FAQs for farmers and landowners

How does Ambios fit into the South Devon farming landscape?

Ambios are tenants of 130 acres of mostly permanent pasture which we rent from The Sharpham Trust, where we farm organic beef and sheep. Approximately 80 acres of the farm is in Higher Level Stewardship, and the remainder comprises our Rewilding area which is in Higher Tier Countryside Stewardship. Alongside our livestock sales, we rely on these agri-environment stewardship schemes to provide a reliable income and maintain the financial viability of our farm. The future of how our farm, like many across the country, functions in a post-Brexit landscape is still unclear. New changes in agricultural policy are meant to offer significant potential for biodiversity improvement and climate change resilience. Whilst we welcome this approach, the financial implications of transitioning into these new schemes is uncertain and has left our business feeling vulnerable. In partnership with the South Devon Area of Outstanding Natural Beauty (AONB) Ambios are interested to see what potential the river Dart catchment offers as a joined up landscape, with landowners working together to try to tackle some of the challenges of today.

How is agricultural policy changing?

Leaving the EU meant leaving the Common Agricultural Policy. The farm subsidies which so many farmers rely on are now being phased out over a 7-year transition period. Current agri-environment schemes will be replaced by a new system called Environmental Land Management Schemes (ELMS). Under these schemes farmers and land managers will be able to enter into agreements that pay for actions which encourage biodiversity, improve the local environment and increase sustainable farming practices, a concept coined ‘public money for public goods’. The ELMS will have three components: the Sustainable Farming Incentive, Local Nature Recovery and Landscape Recovery. This is seen as an opportunity to reform agricultural policy to support the rural economy whilst delivering outcomes for the environment, climate, and animal welfare. You can find up to date ELMS information and developments through Defra’s Future farming blog posts at https://defrafarming.blog.gov.uk. Below is an outline of what to expect from each ELMS component with the details available so far:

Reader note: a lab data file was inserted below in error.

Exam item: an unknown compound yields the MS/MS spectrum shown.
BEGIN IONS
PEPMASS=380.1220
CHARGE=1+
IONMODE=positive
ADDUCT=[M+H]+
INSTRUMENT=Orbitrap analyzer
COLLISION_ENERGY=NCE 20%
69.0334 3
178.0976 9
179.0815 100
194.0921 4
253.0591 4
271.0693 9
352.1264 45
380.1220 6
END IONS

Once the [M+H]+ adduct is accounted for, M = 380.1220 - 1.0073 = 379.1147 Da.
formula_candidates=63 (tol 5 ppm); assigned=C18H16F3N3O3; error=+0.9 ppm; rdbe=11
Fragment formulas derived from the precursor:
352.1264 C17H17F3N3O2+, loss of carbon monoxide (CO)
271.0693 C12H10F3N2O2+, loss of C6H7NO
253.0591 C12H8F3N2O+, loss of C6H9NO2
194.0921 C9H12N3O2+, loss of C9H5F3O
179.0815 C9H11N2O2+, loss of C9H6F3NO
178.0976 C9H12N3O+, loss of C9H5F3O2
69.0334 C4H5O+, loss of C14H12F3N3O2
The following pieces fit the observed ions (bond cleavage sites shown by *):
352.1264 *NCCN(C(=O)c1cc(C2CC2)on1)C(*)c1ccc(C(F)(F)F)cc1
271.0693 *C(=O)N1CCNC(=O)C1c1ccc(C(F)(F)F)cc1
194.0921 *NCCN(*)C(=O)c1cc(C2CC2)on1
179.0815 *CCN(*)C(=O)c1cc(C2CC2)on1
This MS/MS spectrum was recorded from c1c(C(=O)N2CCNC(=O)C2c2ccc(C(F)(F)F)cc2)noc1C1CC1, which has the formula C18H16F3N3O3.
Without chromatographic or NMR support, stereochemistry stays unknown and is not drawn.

1. Sustainable Farming Incentive

Management actions in the Sustainable Farming Incentive (SFI) are sorted into asset-based standards (i.e., groups based on the range of habitats and features that could be present in the landscape), making it easier for farmers to identify actions best suited to them. Most standards will have three ‘Levels’ – (Introductory, Intermediate and Advanced), which determine the required actions of the standard and how much you are subsequently paid. The SFI is starting rollout in 2022 with 3 standards: Arable and Horticultural Soils, Improved Grasslands Soils and Moorland and Rough Grazing (Introductory Level). More standards will be added incrementally with the full rollout of SFI standards complete from 2025 onwards. When the scheme has been rolled out fully it will see payments for actions on themes including biodiversity, nutrient management, woodland management, and hedgerow management. The aim has been to have as little overlap between actions in SFI and Local Nature Recovery to maximise profit as you will not be paid for the same action twice.